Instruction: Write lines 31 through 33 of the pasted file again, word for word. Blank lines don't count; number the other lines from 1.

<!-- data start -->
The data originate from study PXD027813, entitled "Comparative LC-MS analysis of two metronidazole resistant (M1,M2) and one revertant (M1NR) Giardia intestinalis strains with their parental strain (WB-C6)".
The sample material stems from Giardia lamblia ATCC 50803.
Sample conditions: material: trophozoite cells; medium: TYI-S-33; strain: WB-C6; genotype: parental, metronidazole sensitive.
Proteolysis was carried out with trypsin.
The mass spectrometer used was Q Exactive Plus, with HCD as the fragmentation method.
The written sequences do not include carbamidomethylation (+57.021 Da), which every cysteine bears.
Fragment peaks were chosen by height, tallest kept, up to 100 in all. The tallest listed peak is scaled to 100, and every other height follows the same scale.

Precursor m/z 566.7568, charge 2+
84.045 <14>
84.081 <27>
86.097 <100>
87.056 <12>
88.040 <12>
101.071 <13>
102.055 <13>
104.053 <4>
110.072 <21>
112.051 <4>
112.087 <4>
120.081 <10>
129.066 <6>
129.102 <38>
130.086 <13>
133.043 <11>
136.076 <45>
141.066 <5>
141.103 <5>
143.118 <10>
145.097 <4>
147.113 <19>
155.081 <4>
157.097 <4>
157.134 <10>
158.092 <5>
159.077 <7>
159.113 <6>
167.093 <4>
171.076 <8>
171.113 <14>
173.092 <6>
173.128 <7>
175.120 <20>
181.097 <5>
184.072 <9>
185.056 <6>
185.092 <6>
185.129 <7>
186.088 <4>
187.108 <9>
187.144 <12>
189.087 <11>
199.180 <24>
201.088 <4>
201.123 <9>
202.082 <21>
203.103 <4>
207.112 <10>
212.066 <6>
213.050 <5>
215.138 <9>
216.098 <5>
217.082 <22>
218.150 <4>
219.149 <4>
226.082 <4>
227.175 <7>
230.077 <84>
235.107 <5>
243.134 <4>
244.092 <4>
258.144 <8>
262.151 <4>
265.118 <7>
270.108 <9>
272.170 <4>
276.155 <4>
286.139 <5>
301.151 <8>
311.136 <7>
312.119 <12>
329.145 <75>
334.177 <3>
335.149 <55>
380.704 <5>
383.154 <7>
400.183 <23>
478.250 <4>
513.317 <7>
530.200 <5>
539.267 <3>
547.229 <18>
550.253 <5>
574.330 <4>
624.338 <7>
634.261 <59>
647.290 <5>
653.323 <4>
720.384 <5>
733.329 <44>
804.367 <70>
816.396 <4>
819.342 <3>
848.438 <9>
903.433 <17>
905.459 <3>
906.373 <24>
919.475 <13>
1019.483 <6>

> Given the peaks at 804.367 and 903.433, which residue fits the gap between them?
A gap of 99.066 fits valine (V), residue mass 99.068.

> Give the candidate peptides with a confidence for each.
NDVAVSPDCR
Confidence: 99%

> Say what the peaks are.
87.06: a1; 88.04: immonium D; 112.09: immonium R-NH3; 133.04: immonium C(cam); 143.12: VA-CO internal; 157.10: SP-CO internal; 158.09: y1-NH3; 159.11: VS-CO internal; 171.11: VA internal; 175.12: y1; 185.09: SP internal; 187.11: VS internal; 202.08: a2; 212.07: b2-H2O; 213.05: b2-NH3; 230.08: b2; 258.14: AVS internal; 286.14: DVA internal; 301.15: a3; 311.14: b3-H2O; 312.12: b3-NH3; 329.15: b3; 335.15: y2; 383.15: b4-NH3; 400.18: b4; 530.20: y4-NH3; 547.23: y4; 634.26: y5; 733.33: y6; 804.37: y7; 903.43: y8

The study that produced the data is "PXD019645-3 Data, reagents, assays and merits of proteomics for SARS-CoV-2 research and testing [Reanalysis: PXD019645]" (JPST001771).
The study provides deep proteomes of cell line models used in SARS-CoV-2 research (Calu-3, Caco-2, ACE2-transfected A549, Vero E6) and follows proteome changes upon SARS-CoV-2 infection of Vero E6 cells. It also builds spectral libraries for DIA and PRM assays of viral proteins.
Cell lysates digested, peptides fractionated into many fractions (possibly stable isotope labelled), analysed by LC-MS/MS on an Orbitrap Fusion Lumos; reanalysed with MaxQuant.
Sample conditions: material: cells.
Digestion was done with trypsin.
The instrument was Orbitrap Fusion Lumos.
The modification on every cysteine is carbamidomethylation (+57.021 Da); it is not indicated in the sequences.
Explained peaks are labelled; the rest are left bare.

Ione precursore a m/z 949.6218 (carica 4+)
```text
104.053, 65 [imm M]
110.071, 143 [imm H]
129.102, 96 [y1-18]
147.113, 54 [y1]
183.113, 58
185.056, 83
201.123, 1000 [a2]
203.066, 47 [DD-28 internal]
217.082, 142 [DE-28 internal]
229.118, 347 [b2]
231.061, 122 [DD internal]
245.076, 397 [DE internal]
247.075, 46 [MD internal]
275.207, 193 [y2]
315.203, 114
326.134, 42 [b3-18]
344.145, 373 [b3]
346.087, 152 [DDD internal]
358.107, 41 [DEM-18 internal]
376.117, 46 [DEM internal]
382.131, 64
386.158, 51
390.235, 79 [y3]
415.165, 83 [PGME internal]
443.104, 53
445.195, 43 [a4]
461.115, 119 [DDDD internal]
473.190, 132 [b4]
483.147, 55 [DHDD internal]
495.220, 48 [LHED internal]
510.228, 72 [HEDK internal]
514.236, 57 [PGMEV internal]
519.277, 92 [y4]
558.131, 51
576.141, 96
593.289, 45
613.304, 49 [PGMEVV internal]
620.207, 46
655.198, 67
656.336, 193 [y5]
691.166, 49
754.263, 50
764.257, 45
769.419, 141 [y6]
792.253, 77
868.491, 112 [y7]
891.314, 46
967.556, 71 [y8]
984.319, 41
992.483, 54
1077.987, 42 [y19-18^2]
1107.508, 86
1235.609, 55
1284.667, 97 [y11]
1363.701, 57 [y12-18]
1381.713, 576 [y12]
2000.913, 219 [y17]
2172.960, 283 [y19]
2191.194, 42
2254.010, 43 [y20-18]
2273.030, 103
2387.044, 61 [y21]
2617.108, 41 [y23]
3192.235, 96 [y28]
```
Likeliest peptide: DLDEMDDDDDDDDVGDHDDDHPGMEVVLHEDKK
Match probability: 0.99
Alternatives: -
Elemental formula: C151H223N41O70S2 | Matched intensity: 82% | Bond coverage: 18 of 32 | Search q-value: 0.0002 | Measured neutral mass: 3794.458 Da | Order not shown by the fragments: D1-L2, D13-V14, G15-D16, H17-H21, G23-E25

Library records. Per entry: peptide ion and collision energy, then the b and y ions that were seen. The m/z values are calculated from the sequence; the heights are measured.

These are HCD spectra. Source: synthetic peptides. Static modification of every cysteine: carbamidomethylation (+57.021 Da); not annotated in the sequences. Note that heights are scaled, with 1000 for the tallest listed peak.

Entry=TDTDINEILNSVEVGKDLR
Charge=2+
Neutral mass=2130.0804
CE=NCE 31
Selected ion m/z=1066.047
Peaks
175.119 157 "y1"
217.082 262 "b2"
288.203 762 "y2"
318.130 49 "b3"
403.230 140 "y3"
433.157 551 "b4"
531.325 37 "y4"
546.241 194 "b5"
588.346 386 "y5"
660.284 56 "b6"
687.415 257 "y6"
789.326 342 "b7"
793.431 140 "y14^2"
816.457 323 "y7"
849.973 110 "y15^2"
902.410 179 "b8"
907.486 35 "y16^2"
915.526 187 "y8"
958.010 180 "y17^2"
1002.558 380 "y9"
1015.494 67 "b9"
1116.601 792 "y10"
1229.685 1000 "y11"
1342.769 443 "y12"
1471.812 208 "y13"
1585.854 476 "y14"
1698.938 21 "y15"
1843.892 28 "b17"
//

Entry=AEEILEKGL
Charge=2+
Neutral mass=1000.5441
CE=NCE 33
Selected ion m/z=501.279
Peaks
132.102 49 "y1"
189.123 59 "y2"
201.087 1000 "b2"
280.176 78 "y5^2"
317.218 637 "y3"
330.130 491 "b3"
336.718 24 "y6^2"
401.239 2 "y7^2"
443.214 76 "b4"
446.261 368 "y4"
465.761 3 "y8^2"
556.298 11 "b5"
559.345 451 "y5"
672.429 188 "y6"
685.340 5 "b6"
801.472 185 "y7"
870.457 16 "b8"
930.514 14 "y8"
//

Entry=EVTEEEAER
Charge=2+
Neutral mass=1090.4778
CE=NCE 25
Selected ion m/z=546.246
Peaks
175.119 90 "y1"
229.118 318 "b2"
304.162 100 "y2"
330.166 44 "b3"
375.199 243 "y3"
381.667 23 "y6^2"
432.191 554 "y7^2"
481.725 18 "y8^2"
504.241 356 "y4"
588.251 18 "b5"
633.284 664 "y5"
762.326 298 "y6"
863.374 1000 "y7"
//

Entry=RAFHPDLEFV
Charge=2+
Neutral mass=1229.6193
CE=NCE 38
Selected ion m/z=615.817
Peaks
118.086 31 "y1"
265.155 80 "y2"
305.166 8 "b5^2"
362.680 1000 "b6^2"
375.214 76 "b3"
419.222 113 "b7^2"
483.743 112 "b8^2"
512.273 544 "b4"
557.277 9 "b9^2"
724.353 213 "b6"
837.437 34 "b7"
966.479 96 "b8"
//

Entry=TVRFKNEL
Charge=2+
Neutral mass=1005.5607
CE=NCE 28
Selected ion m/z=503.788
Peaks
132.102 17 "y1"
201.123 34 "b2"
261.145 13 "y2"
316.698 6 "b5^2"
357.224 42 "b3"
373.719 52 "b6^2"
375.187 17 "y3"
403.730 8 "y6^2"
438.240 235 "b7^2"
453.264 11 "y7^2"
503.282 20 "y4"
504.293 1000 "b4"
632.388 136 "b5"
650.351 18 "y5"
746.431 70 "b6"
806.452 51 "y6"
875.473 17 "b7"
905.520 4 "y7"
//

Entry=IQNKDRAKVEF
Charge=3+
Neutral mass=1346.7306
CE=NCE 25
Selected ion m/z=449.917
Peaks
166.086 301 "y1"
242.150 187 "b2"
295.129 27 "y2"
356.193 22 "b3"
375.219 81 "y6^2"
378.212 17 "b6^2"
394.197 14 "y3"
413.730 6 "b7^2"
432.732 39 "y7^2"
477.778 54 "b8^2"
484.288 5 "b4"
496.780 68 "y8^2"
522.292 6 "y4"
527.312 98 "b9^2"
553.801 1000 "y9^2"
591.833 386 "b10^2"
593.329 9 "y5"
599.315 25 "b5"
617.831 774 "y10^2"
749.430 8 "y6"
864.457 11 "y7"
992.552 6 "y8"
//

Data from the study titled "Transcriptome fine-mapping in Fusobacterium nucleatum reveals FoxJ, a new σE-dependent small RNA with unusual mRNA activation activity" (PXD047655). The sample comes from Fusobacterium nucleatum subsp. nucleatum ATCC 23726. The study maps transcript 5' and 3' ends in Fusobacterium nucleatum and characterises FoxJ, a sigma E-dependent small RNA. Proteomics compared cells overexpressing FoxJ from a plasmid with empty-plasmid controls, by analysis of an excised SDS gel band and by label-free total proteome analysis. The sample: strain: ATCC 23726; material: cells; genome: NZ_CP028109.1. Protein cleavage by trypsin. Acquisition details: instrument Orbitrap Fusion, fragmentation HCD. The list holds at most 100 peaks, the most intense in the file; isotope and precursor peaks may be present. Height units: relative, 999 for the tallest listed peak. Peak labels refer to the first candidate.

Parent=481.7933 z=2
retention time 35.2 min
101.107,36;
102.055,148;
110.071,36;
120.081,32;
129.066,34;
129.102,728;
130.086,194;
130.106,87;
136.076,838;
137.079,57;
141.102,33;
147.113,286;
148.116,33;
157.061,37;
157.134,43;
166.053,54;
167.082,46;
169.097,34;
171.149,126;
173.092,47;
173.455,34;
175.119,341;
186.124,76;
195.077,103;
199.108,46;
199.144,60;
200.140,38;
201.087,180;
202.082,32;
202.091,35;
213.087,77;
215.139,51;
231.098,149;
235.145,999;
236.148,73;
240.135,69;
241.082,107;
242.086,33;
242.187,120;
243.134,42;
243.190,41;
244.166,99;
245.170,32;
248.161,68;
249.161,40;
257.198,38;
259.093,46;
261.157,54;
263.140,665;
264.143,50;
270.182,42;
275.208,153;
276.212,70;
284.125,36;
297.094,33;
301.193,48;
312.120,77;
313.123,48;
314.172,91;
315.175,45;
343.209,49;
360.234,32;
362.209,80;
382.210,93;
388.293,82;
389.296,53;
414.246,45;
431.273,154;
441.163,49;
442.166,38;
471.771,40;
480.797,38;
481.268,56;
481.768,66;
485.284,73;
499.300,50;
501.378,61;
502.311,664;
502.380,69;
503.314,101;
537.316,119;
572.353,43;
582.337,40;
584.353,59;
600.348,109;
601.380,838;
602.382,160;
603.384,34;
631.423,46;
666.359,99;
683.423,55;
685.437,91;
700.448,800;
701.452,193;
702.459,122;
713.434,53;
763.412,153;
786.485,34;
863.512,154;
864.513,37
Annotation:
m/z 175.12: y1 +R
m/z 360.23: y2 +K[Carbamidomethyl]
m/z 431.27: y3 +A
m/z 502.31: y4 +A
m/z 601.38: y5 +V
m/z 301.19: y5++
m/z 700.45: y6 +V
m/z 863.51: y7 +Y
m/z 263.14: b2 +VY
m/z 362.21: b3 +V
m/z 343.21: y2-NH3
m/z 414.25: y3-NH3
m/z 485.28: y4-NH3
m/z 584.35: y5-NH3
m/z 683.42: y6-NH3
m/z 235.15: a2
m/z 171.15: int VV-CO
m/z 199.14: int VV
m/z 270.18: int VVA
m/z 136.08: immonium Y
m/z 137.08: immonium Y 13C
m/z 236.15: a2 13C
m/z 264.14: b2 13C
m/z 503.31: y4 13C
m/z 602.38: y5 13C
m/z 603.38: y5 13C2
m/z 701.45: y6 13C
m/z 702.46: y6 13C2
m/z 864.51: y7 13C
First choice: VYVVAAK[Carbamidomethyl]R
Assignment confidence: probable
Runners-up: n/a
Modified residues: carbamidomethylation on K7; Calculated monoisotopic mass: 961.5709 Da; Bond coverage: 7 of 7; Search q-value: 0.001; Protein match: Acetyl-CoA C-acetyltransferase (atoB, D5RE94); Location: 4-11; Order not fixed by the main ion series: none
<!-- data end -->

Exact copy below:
155.081 <4>
157.097 <4>
157.134 <10>